Eye on the Oscars 2013: Animation - Short films
This year, the nominees offer a more diverse array of frame-by-frame techniques than the features category, which is divided between stop-motion and CG films, all of them in 3D. All five shorts unfold without dialogue and serve as compelling reminders of how powerful animation can be in mime:
Disney Feature Animation designer Minkyu Lee evokes two of man’s oldest relationships in “Adam and Dog.” Frolicking through an over-scaled, brilliantly colored Eden, Dog pays little attention to the outsized mammoths and hippos around him. Then he meets a curious two-legged character: gentle, rather scruffy Adam. The two quickly bond, sharing the world’s first game of “fetch.” When Eve appears, Dog feels neglected, but follows his new friends into exile. “Adam and Dog” boasts some of the most appealing drawn animation to appear on American screens this year. Dog exhibits the eager-to-please exuberance of a real canine; Adam conveys bewilderment, pleasure and resignation through his expressions and body language.
Although its creator, PES (Adam Pesapane), has cited Czech surrealist Jan Svankmajer as an influence, “Fresh Guacamole” recalls the stop-motion films of pioneer animator J. Stuart Blackton. In 1907, Blackton’s “The Haunted Hotel” dazzled audiences with scenes of a knife that appeared to slice a loaf of bread by itself. More than a century later, PES shows viewers an offbeat array of objects transforming into a popular party dip. A hand grenade-avocado has a pool ball for a pit and green clay for pulp. A cook’s hands literally chop a baseball-onion and a pincushion-tomato into dice. Naturally, a poker chip snaps off in the finished guacamole.
In the award-winning student film, Timothy Reckart and Fodhla Cronin O’Reilly use stop-motion animation of clay figures to depict an older couple who are on such bad terms, they can no longer agree which way is up. Gravity is suspended in their floating house; each partner’s floor is the other’s ceiling. They share the space reluctantly, keeping interaction to a minimum. A clumsy but well-intended attempt at reconciliation devolves into a fight that ends the house’s flight — and their curious way of life. Like previous Oscar winners “The Big Snit” and “Bob’s Birthday,” the duo suggest that love can flourish in the oddest circumstances.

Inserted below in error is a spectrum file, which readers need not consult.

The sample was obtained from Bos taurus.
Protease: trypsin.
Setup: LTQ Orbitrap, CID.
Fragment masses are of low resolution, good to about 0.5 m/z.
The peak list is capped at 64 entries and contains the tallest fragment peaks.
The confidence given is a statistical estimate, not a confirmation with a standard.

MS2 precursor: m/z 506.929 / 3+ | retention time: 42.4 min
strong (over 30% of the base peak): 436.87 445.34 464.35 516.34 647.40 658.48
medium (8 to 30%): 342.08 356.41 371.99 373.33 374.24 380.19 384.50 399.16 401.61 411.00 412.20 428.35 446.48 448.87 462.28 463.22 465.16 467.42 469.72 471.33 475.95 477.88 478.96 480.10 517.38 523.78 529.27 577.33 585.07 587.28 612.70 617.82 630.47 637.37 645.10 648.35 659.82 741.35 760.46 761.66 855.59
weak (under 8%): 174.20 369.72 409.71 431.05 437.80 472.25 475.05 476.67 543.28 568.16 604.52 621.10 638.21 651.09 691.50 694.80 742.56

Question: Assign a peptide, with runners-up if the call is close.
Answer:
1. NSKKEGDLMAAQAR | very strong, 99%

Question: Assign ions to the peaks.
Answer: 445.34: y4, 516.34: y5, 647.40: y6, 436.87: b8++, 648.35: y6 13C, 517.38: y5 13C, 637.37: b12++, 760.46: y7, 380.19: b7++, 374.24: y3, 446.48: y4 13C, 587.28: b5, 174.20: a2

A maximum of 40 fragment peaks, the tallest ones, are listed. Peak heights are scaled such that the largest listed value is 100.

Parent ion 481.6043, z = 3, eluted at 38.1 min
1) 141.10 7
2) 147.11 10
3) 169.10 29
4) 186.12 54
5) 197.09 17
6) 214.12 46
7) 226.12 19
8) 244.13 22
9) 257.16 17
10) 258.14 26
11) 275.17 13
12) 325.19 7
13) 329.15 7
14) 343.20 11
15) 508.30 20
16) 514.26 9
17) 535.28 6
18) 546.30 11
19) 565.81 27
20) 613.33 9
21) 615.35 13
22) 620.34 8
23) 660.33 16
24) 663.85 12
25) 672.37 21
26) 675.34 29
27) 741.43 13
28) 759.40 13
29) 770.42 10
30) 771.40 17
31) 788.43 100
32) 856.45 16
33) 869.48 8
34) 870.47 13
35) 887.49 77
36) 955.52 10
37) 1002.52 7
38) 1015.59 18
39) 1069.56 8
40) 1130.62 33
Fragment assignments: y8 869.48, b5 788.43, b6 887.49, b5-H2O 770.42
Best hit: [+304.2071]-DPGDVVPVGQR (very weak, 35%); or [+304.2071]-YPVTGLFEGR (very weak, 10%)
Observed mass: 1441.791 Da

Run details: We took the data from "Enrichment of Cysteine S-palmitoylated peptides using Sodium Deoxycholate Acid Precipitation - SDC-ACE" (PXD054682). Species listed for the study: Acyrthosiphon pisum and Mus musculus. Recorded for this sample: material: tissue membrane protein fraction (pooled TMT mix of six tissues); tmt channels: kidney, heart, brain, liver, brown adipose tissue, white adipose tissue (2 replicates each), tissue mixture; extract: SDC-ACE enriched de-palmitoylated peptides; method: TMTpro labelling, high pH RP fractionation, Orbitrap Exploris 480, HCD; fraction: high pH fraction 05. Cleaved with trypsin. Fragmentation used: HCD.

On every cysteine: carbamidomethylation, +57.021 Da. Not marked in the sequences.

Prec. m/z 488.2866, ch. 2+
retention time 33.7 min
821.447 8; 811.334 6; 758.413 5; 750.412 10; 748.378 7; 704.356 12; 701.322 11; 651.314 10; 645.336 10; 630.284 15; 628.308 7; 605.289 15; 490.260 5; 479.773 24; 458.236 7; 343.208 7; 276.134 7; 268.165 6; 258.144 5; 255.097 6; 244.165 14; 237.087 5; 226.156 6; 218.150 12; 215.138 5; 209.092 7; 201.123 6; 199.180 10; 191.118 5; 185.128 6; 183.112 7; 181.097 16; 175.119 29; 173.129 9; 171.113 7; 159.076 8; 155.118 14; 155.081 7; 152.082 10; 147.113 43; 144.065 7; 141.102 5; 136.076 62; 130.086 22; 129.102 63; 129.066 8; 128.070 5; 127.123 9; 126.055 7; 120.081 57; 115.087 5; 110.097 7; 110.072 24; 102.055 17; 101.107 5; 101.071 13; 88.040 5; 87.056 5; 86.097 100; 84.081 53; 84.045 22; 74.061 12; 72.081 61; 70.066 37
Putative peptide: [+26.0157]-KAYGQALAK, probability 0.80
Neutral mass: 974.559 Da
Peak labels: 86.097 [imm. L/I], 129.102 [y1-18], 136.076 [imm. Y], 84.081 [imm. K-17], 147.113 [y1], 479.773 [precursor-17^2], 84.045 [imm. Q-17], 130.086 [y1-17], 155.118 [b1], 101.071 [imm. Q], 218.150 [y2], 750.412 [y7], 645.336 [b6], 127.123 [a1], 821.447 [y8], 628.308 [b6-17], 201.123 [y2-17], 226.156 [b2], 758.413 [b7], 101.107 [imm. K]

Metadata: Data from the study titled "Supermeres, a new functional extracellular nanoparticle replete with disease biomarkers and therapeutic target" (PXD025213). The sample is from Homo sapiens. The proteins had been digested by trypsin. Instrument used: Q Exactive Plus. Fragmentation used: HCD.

TV’s fave dysfunctional toon family returned to the bigscreen for the first time since their hit 2007 feature with a Simpsons-themed short before “Ice Age: Continental Drift.” As Maggie wends her way through the Ayn Rand Day School for Tots, she finds a blue butterfly. She makes it her mission to protect the delicate creature from her arch-enemy, mono-browed Baby Gerald, who wants to squash it. The characters’ flat designs make a successful transition to 3D without looking like squeak toys, while director David Silverman uses the extra dimension in long tracking shots that follow Maggie as she navigates a facility that might have been imagined by a pre-K Kafka.
A pleasant young office worker and a pretty secretary meet when the morning breeze blows one of the forms he’s carrying against her face in John Kahrs’ “Paperman.” As the monochrome couple share a laugh over the bright red lipstick print left on the page, the attraction is immediate and mutual, but they both have to go to work. Stuck at his desk, the young man launches an armada of paper airplanes in an effort to get her attention. Near-misses leave her unaware and him frustrated, until the paper planes unite to bring them together. Disney’s traditional animators worked with the CG crew to give the unnamed pair livelier, more appealing expressions than purely computer-animated characters.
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